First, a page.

Examples of specific racism against Chinese Americans have involved issues like denial of courtship to white families. For instance, Williams tells of a story of a young Chinese man in Mississippi who dated a white woman but was denied marriage to the woman. The family of the woman felt he came from an “impure background.” The reasoning was that the Chinese man would have contaminated the purity in the white family. As Williams observes, this kind of treatment was just one of the many that occurred undercover (p.356). The effect was the perpetual psychological detriment to the man. Apparently, the man might have felt deprived of his right to expression and assembly. Despite the American constitution allowing every citizen that freedom, it did not protect the Chinese man from such discrimination.
100% original paper
on any topic
done in as little as
Apart from this, cases of attacks on Chinese businessmen have been observed. Bivens (1995, p.2) asserts that there are regions in which other races avoid the Chinese. You can find a specific area in which the Chinese are sorely dreaded. In the Southern states, Chinese immigrants are still not allowed to walk freely and at times social recreations like football matches do not involve the Chinese. No wonder, the Chinese athletes in American national teams are just countable! Other examples involve blatant eviction from rented apartments and injustices like lack of correct hearing procedures. The fact that most Chinese immigrants came from communist states serves to deny them economic choices, argues Heriot (2003, pp. 32-34). Communal existence is openly frowned at and every Chinese must strive to live the capitalist way.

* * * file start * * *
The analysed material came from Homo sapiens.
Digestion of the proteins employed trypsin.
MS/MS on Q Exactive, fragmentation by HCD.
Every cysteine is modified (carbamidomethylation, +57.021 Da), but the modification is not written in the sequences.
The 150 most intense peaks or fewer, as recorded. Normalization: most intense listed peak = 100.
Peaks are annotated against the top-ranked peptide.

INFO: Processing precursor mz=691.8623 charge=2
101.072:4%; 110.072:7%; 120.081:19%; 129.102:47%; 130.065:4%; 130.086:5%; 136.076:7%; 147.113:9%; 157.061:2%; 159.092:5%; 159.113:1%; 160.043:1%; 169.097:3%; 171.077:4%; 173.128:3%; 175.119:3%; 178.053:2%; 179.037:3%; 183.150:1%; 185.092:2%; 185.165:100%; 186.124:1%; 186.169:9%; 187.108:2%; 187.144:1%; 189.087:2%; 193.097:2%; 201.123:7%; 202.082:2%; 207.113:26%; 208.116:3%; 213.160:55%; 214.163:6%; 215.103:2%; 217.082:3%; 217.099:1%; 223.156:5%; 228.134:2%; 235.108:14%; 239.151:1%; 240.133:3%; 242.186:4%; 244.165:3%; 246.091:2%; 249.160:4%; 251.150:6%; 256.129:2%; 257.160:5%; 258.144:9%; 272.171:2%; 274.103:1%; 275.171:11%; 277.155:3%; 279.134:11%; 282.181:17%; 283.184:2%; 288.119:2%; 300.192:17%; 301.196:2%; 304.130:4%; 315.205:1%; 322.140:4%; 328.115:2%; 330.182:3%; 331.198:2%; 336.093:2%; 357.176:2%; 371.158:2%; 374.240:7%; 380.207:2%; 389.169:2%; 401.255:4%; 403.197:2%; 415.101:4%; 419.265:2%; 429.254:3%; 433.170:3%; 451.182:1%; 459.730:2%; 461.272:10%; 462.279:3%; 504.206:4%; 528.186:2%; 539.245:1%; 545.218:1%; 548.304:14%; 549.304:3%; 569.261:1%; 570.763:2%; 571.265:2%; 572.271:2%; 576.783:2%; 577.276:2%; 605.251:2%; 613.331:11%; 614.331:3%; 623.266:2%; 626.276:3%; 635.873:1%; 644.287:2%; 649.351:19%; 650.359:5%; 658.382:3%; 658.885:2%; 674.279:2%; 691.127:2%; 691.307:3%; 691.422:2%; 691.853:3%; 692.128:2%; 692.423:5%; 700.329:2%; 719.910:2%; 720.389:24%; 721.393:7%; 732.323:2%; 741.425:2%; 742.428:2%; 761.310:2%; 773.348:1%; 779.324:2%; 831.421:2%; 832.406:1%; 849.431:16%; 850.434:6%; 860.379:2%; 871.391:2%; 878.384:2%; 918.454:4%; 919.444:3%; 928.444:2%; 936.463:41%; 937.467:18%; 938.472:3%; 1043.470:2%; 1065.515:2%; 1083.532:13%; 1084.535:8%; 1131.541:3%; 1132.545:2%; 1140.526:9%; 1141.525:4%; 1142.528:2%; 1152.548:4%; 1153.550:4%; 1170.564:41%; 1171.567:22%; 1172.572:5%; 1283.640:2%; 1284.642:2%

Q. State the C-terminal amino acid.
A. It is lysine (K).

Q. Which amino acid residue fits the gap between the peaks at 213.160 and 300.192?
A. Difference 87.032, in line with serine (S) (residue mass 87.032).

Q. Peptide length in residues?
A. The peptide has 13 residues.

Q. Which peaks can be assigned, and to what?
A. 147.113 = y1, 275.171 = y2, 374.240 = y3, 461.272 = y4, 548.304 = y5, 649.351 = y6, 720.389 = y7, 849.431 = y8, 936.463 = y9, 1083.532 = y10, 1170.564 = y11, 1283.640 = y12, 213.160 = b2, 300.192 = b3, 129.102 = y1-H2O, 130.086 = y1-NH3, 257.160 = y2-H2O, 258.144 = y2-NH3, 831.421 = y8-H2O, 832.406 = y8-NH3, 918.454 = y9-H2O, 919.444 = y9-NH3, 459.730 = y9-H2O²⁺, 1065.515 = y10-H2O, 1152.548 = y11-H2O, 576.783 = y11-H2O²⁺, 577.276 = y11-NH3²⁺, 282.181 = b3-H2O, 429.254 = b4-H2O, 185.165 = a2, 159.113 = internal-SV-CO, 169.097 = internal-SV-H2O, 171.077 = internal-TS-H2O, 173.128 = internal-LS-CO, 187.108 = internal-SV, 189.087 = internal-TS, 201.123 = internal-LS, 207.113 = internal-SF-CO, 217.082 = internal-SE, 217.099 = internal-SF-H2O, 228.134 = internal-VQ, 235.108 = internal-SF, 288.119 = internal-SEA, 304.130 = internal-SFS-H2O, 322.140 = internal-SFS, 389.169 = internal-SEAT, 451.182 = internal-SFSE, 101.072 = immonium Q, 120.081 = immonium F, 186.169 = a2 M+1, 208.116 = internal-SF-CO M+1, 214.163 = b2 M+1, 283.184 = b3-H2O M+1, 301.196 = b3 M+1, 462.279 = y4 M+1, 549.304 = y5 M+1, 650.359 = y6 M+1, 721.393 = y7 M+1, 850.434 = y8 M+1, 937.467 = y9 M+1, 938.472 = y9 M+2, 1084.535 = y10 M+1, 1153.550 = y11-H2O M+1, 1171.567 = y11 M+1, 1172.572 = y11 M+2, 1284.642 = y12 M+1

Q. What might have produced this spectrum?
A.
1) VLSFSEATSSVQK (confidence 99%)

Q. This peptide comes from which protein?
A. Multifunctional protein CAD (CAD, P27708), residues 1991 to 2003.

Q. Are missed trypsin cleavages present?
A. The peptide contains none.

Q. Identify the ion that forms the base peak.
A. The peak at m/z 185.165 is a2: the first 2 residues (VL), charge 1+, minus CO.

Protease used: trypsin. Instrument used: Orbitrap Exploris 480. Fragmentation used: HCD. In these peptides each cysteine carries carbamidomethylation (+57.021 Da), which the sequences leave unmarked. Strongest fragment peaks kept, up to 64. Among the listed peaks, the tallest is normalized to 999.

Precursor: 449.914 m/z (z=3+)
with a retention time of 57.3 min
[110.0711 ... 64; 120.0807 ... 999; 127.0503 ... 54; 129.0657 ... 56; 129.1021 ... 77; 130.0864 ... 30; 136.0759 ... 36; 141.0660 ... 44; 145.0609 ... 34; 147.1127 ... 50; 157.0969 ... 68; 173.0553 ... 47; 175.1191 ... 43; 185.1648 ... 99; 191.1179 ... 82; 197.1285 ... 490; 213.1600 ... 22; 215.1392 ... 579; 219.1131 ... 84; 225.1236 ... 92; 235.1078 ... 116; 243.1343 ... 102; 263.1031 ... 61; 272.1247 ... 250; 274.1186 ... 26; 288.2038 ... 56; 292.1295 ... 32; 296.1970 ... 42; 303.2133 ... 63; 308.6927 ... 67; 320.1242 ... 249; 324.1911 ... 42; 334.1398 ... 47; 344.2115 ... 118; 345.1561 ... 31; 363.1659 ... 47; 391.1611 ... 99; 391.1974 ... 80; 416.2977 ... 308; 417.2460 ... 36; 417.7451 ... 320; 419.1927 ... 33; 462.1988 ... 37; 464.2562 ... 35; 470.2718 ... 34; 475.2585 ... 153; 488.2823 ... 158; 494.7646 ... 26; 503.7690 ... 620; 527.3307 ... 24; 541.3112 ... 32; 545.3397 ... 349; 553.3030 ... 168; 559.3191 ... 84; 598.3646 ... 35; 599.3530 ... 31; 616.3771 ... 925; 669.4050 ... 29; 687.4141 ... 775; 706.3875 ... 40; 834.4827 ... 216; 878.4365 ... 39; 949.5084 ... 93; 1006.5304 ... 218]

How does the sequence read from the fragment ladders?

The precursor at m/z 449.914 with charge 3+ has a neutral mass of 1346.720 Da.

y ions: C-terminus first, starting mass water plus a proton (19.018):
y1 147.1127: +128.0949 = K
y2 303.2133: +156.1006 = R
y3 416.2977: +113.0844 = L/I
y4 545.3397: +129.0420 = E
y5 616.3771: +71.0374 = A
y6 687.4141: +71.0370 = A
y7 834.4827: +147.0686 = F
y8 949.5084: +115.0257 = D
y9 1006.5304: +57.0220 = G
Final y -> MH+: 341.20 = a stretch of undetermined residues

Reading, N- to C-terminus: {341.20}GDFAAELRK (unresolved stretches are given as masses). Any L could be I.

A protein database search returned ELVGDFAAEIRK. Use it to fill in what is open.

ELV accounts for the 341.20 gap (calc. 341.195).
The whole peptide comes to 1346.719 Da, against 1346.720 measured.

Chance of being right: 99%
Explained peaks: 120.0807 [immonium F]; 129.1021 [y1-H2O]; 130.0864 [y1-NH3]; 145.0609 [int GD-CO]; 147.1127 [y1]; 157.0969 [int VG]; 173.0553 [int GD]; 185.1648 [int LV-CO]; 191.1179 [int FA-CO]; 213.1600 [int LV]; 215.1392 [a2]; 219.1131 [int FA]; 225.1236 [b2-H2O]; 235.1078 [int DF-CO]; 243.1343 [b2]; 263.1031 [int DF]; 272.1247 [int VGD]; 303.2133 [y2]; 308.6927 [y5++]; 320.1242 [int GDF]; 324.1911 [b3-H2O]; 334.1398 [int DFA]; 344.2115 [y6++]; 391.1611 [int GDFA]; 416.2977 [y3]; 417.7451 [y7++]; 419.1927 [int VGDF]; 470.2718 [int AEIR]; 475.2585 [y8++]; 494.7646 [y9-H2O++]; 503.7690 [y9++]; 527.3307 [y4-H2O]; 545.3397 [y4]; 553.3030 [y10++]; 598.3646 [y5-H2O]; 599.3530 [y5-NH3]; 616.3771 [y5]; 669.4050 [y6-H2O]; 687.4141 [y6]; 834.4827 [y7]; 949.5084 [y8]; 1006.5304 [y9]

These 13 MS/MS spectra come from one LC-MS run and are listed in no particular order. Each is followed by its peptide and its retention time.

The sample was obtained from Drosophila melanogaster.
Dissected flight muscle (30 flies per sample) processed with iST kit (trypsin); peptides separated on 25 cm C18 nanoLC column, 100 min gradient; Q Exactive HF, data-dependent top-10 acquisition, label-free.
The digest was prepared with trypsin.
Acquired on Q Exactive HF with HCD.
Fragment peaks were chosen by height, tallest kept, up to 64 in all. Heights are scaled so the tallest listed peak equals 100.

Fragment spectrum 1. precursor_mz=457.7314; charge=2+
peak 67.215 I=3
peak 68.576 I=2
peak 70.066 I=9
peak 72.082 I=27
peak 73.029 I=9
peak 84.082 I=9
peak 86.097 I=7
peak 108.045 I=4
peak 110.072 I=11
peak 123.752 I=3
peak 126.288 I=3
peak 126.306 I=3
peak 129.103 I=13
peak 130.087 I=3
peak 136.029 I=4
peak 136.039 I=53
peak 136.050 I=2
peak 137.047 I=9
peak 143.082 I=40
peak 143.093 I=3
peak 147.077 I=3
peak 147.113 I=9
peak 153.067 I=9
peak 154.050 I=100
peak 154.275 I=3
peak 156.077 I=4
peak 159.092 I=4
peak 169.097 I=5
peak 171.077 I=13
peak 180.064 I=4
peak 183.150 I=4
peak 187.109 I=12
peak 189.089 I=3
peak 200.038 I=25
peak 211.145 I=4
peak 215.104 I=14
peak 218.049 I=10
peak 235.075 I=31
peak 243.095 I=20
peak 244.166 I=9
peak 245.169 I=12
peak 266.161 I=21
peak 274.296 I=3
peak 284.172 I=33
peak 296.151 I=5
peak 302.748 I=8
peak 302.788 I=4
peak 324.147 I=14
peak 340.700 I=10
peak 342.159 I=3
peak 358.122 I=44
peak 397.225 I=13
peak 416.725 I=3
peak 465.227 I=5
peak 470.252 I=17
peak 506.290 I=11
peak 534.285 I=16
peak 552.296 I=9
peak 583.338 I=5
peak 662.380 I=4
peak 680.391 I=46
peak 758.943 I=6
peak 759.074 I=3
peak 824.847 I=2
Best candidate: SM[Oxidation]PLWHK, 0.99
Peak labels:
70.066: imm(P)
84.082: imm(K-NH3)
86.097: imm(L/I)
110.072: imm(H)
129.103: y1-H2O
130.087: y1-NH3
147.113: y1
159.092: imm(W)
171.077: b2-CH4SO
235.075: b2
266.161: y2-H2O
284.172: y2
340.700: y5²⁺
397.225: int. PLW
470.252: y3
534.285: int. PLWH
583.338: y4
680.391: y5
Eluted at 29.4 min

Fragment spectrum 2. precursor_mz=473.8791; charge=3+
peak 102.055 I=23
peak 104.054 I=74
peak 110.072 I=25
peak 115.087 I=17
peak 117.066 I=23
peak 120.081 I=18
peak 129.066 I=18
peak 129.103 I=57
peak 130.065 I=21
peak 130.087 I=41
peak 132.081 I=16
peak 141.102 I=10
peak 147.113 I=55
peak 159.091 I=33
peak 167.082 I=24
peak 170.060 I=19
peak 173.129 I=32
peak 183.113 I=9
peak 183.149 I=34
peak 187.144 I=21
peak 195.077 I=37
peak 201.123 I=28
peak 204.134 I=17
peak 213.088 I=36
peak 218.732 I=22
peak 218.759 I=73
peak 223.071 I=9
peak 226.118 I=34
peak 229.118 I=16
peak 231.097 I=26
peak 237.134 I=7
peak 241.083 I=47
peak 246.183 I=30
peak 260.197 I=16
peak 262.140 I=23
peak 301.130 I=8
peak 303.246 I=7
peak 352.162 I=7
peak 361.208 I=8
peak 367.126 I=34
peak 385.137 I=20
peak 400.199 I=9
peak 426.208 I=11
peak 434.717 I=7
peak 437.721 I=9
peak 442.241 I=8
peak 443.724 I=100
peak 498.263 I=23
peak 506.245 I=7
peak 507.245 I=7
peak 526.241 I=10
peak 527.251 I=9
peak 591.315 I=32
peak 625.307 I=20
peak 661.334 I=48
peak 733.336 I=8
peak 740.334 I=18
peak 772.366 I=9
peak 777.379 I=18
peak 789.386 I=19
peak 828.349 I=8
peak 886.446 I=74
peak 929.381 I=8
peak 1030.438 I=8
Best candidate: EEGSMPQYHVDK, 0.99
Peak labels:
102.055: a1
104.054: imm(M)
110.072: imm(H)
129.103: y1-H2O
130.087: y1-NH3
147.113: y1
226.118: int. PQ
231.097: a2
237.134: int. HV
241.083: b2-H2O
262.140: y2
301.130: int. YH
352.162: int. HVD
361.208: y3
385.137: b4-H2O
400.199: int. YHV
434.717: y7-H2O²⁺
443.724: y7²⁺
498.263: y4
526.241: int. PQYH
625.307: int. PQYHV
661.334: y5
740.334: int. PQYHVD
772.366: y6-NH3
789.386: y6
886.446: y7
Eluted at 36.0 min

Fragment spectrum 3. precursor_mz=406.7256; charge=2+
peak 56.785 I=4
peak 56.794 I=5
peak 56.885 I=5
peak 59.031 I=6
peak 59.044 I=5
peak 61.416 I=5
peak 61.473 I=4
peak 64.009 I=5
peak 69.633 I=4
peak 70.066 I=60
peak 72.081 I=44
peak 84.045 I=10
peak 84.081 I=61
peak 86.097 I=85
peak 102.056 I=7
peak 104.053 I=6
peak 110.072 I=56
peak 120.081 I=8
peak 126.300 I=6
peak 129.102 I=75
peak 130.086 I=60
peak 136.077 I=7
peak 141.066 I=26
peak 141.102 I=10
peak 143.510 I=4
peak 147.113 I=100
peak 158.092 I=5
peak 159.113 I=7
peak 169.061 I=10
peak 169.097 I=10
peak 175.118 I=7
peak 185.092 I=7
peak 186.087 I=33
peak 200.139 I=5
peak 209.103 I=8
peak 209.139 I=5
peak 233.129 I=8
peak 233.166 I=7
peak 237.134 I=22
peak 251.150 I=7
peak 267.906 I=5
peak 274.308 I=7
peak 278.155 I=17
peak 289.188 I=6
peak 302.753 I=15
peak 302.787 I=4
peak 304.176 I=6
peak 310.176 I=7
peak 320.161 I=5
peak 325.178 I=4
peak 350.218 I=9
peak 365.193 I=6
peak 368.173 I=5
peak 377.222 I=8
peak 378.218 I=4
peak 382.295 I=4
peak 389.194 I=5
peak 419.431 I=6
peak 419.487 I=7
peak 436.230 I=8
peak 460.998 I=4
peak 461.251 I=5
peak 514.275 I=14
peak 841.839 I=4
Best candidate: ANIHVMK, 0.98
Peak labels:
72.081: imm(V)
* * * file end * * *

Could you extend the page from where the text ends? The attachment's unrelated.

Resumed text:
The impact is hence three-fold: Socially, the Chinese are isolated in recreational activities. Politically, the Chinese appearance may be unpopular in the south and in economical terms, the Chinese have to struggle to adapt to capitalism.
Internalized racism is a situation in which people of a particular race feel inferior to others. According to Bivens (1995, p.1), this is seen in hatred for oneself, labeling and low self-worth (p.1).In this case, the discriminated group supports the dominant group by accepting that they are inferior. In this case, a group may feel overwhelmed and so depends on the decisions made by the discriminating group.
The effects of internalized racism involve withdrawal from competitive forms of life. For example, the Chinese may pull out of sporting games because they feel dominated by the whites and so feel defeated before they try. In this case, internalized racism discourages innovation. It increases the fear of defeat among a group. At the same time, it gives the dominant group the power to keep dominating. Here, Bivens adds that the dominated group is limited in decisions for resource allocation, choice of leaders, cultural life and failure to accept the fact that all are equal (1999, p.2)